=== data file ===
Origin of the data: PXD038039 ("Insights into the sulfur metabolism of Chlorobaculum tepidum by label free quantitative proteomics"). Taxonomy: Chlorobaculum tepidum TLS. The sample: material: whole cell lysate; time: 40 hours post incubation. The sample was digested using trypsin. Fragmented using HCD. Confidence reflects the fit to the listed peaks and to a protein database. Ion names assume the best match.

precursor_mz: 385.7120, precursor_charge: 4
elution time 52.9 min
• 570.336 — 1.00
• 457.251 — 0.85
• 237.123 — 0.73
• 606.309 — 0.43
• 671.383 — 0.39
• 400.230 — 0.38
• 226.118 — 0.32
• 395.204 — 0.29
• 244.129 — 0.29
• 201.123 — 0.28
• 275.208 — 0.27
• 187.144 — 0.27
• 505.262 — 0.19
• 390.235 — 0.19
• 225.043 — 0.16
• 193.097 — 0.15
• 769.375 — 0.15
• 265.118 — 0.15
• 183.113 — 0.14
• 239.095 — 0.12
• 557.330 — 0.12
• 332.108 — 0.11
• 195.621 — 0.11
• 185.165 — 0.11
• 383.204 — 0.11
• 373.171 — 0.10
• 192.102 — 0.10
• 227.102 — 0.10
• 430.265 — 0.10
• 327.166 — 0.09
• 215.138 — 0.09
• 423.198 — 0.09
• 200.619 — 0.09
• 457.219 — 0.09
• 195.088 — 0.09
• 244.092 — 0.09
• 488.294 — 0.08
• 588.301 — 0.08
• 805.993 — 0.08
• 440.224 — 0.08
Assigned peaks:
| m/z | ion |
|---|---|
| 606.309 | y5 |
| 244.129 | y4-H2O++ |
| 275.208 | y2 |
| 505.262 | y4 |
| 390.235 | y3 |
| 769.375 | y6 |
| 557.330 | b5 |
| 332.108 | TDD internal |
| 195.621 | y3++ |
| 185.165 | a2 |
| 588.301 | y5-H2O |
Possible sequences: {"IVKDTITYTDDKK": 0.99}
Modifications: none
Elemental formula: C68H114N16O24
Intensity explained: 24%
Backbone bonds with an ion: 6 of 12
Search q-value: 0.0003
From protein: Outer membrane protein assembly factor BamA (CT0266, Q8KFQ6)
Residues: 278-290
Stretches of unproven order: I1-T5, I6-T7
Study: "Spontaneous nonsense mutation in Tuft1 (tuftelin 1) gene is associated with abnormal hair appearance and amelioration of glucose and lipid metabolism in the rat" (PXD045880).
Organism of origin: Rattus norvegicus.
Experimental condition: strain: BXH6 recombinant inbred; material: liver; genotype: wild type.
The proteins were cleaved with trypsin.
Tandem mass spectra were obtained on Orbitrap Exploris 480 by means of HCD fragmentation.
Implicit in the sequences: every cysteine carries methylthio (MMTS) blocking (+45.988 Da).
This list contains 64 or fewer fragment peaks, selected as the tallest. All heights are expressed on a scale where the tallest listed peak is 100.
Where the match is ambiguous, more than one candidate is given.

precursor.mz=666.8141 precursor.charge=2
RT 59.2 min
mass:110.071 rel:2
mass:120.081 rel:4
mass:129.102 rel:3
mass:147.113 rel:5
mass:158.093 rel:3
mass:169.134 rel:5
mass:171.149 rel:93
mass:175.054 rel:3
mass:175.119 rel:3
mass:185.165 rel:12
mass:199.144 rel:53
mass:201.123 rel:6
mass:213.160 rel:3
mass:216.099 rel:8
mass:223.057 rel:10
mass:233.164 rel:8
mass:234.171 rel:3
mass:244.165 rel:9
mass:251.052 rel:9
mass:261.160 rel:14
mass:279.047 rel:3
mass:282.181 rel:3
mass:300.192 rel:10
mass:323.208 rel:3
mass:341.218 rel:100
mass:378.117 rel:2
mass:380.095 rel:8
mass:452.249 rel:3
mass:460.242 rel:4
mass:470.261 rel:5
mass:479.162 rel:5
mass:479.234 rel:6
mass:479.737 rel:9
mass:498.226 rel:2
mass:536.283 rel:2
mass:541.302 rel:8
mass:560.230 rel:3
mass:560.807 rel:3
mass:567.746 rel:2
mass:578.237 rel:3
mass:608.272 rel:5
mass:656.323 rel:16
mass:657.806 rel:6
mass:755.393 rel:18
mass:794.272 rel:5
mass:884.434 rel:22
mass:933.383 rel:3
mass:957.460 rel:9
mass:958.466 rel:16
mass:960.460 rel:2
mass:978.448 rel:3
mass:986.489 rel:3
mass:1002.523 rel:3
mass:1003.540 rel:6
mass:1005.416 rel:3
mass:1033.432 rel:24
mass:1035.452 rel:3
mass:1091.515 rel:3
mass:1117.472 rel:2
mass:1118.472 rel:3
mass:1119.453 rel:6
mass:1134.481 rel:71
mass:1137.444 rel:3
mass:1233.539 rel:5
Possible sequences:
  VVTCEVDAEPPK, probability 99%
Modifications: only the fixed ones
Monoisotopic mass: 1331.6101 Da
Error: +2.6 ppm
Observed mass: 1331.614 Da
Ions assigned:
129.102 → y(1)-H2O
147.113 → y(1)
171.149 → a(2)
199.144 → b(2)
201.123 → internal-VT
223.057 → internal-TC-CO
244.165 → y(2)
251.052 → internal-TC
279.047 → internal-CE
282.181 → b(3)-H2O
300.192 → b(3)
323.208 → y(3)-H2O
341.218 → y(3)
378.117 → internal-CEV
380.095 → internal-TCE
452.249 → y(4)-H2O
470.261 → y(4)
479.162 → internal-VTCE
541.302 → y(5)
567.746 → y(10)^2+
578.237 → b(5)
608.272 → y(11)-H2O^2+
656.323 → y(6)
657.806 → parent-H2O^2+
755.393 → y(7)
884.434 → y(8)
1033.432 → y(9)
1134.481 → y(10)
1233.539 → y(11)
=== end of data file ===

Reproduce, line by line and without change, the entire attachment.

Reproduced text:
Origin of the data: PXD038039 ("Insights into the sulfur metabolism of Chlorobaculum tepidum by label free quantitative proteomics"). Taxonomy: Chlorobaculum tepidum TLS. The sample: material: whole cell lysate; time: 40 hours post incubation. The sample was digested using trypsin. Fragmented using HCD. Confidence reflects the fit to the listed peaks and to a protein database. Ion names assume the best match.

precursor_mz: 385.7120, precursor_charge: 4
elution time 52.9 min
• 570.336 — 1.00
• 457.251 — 0.85
• 237.123 — 0.73
• 606.309 — 0.43
• 671.383 — 0.39
• 400.230 — 0.38
• 226.118 — 0.32
• 395.204 — 0.29
• 244.129 — 0.29
• 201.123 — 0.28
• 275.208 — 0.27
• 187.144 — 0.27
• 505.262 — 0.19
• 390.235 — 0.19
• 225.043 — 0.16
• 193.097 — 0.15
• 769.375 — 0.15
• 265.118 — 0.15
• 183.113 — 0.14
• 239.095 — 0.12
• 557.330 — 0.12
• 332.108 — 0.11
• 195.621 — 0.11
• 185.165 — 0.11
• 383.204 — 0.11
• 373.171 — 0.10
• 192.102 — 0.10
• 227.102 — 0.10
• 430.265 — 0.10
• 327.166 — 0.09
• 215.138 — 0.09
• 423.198 — 0.09
• 200.619 — 0.09
• 457.219 — 0.09
• 195.088 — 0.09
• 244.092 — 0.09
• 488.294 — 0.08
• 588.301 — 0.08
• 805.993 — 0.08
• 440.224 — 0.08
Assigned peaks:
| m/z | ion |
|---|---|
| 606.309 | y5 |
| 244.129 | y4-H2O++ |
| 275.208 | y2 |
| 505.262 | y4 |
| 390.235 | y3 |
| 769.375 | y6 |
| 557.330 | b5 |
| 332.108 | TDD internal |
| 195.621 | y3++ |
| 185.165 | a2 |
| 588.301 | y5-H2O |
Possible sequences: {"IVKDTITYTDDKK": 0.99}
Modifications: none
Elemental formula: C68H114N16O24
Intensity explained: 24%
Backbone bonds with an ion: 6 of 12
Search q-value: 0.0003
From protein: Outer membrane protein assembly factor BamA (CT0266, Q8KFQ6)
Residues: 278-290
Stretches of unproven order: I1-T5, I6-T7
Study: "Spontaneous nonsense mutation in Tuft1 (tuftelin 1) gene is associated with abnormal hair appearance and amelioration of glucose and lipid metabolism in the rat" (PXD045880).
Organism of origin: Rattus norvegicus.
Experimental condition: strain: BXH6 recombinant inbred; material: liver; genotype: wild type.
The proteins were cleaved with trypsin.
Tandem mass spectra were obtained on Orbitrap Exploris 480 by means of HCD fragmentation.
Implicit in the sequences: every cysteine carries methylthio (MMTS) blocking (+45.988 Da).
This list contains 64 or fewer fragment peaks, selected as the tallest. All heights are expressed on a scale where the tallest listed peak is 100.
Where the match is ambiguous, more than one candidate is given.

precursor.mz=666.8141 precursor.charge=2
RT 59.2 min
mass:110.071 rel:2
mass:120.081 rel:4
mass:129.102 rel:3
mass:147.113 rel:5
mass:158.093 rel:3
mass:169.134 rel:5
mass:171.149 rel:93
mass:175.054 rel:3
mass:175.119 rel:3
mass:185.165 rel:12
mass:199.144 rel:53
mass:201.123 rel:6
mass:213.160 rel:3
mass:216.099 rel:8
mass:223.057 rel:10
mass:233.164 rel:8
mass:234.171 rel:3
mass:244.165 rel:9
mass:251.052 rel:9
mass:261.160 rel:14
mass:279.047 rel:3
mass:282.181 rel:3
mass:300.192 rel:10
mass:323.208 rel:3
mass:341.218 rel:100
mass:378.117 rel:2
mass:380.095 rel:8
mass:452.249 rel:3
mass:460.242 rel:4
mass:470.261 rel:5
mass:479.162 rel:5
mass:479.234 rel:6
mass:479.737 rel:9
mass:498.226 rel:2
mass:536.283 rel:2
mass:541.302 rel:8
mass:560.230 rel:3
mass:560.807 rel:3
mass:567.746 rel:2
mass:578.237 rel:3
mass:608.272 rel:5
mass:656.323 rel:16
mass:657.806 rel:6
mass:755.393 rel:18
mass:794.272 rel:5
mass:884.434 rel:22
mass:933.383 rel:3
mass:957.460 rel:9
mass:958.466 rel:16
mass:960.460 rel:2
mass:978.448 rel:3
mass:986.489 rel:3
mass:1002.523 rel:3
mass:1003.540 rel:6
mass:1005.416 rel:3
mass:1033.432 rel:24
mass:1035.452 rel:3
mass:1091.515 rel:3
mass:1117.472 rel:2
mass:1118.472 rel:3
mass:1119.453 rel:6
mass:1134.481 rel:71
mass:1137.444 rel:3
mass:1233.539 rel:5
Possible sequences:
  VVTCEVDAEPPK, probability 99%
Modifications: only the fixed ones
Monoisotopic mass: 1331.6101 Da
Error: +2.6 ppm
Observed mass: 1331.614 Da
Ions assigned:
129.102 → y(1)-H2O
147.113 → y(1)
171.149 → a(2)
199.144 → b(2)
201.123 → internal-VT
223.057 → internal-TC-CO
244.165 → y(2)
251.052 → internal-TC
279.047 → internal-CE
282.181 → b(3)-H2O
300.192 → b(3)
323.208 → y(3)-H2O
341.218 → y(3)
378.117 → internal-CEV
380.095 → internal-TCE
452.249 → y(4)-H2O
470.261 → y(4)
479.162 → internal-VTCE
541.302 → y(5)
567.746 → y(10)^2+
578.237 → b(5)
608.272 → y(11)-H2O^2+
656.323 → y(6)
657.806 → parent-H2O^2+
755.393 → y(7)
884.434 → y(8)
1033.432 → y(9)
1134.481 → y(10)
1233.539 → y(11)